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Significant Navigation Upgrades Being Made to Cleveland Harbor Infrastructure

Buffalo District
Published Dec. 20, 2021
Construction workers place rebar and concrete inside metal sheetpile walls in a harbor.

The Cleveland Harbor west breakwater under construction in Cleveland, Ohio, FY 2019. The U.S. Army Corps of Engineers (USACE) Buffalo District is making more than $16 million in upgrades to the breakwaters that protect critical infrastructure in the Cleveland Harbor.(U.S. Army Photo by Thomas Mullenhour)

Cranes construct a breakwater with metal sheetpile walls in a harbor.

The Cleveland Harbor west breakwater under construction in Cleveland, Ohio, FY 2019. The U.S. Army Corps of Engineers, Buffalo District is making more than $16 million in upgrades to the breakwaters that protect critical infrastructure in the Cleveland Harbor.(U.S. Army Photo by Thomas Mullenhour)

Breakwater in a harbor.

The Cleveland Harbor west breakwater under construction in Cleveland, Ohio, FY 2021. The U.S. Army Corps of Engineers, Buffalo District is making more than $16 million in upgrades to the breakwaters that protect critical infrastructure in the Cleveland Harbor.(U.S. Army Photo by Thomas Mullenhour)

The U.S. Army Corps of Engineers (USACE), Buffalo District is making more than $16 million in upgrades to the breakwaters that protect critical infrastructure in Cleveland Harbor.

As part of multiple projects, repairs and extensions are being made to portions of the more than five-mile-long structure which allows for navigation between the City of Cleveland and Lake Erie. This ensures the harbor’s ongoing value to the local and national economy.

“Lake Erie is a source of pride for Ohio, and the Cleveland Harbor plays a critical role for local businesses, local jobs, and the local ecosystem,” said Sen. Sherrod Brown. “This investment will ensure ships can continue moving cargo through our ports while also protecting the health of Lake Erie for businesses and residents alike.”

“Navigation of our nation’s waterways was one of the first missions of the Corps of Engineers and remains just as vital today. We’re proud to support the Cleveland community in making sure its public infrastructure continues to facilitate economic growth, quality of life, and national security,” said Lt. Col. Eli Adams, commander of the Buffalo District.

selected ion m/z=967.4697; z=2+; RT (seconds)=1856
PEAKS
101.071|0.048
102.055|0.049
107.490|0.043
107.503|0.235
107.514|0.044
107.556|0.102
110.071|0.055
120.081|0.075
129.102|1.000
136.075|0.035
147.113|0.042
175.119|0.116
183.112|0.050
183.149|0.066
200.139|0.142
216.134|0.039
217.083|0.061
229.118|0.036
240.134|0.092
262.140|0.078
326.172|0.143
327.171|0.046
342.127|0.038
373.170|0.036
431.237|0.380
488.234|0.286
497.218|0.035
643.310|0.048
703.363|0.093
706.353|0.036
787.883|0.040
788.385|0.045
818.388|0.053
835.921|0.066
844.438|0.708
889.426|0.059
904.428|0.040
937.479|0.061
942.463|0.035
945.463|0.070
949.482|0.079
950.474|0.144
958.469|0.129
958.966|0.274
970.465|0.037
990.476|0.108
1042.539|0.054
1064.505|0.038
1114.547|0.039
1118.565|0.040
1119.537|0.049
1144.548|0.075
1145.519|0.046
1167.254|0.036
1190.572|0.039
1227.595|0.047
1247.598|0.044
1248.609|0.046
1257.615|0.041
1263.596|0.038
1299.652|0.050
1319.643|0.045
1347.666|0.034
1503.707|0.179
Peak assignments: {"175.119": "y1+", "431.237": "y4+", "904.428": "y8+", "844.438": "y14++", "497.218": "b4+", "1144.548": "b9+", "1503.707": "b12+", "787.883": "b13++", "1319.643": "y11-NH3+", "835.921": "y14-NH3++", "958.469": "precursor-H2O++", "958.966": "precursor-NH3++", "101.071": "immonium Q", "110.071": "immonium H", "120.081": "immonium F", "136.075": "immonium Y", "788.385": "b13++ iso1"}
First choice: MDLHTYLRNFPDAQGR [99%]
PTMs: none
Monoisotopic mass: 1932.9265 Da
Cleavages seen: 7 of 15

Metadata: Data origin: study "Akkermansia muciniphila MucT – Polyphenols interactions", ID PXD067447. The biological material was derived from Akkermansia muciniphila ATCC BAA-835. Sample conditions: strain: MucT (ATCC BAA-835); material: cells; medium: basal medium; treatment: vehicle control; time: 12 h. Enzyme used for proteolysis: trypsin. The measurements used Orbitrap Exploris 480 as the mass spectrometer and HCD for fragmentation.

Repair and extension of the Cleveland East Breakwater began in July and was completed October 8 by the Buffalo District and its contractor, Geo. Gradel Company. The $1.81 million project consisted of installing approximately 135 lineal feet of steel sheet pile wall, casting approximately 1,900 square feet of reinforced concrete cap, and placing armor stone along approximately 162 lineal feet of the breakwater structure.

Work on the Cleveland West Breakwater began in July 2020 and was completed in December 16 by the Buffalo District and its contractor Kokosing Industrial, Inc. The $6.47 million project consisted of constructing 390 linear feet of parallel steel sheet pile walls along the west breakwater.

An additional $8.152 million contract was awarded to Dean Marine & Excavating, Inc. in September 2021 for repairs to the apron and parapet of another section of the Cleveland West Breakwater. This project will include construction of approximately 204 lineal feet of steel sheet pile wall, removal of approximately 1,824 linear feet of concrete, and casting of approximately 4,812 cubic yards of reinforced concrete cap along the breakwater structure. Construction is expected to begin July 1, 2022 and last five and a half months.

These projects are 100% federally funded under operations and maintenance authorization from the River and Harbor Acts and Water Resources Development Acts.

In 2019, Cleveland Harbor handled 11.9 million tons of cargo, including iron ore (58%), limestone (21%) and cement and concrete (7%). Waterborne transportation facilitated by the harbor supports $545.7 million in business revenue, 2,391 direct, indirect and induced jobs, and $183.8 million in labor income to the national transportation sector.

USACE’s protective structure repair program, which provides ongoing maintenance and repair of structures like the Cleveland breakwaters, must be adequately funded to remain viable and ensure safe navigation. Breakwaters, piers and jetties also provide coastal erosion and flood risk management benefits to public and private property in and around their harbors.

The Buffalo District delivers world class engineering solutions to the Great Lakes region, the Army and the Nation in order to ensure national security, environmental sustainability, water resource management, and emergency assistance during peace and war.


Contact
Avery Schneider
716-879-4410
716-628-1498 (cell)
avery.p.schneider@usace.army.mil
1776 Niagara Street, Buffalo, NY 14207

Release no. 21-030

Chick Lock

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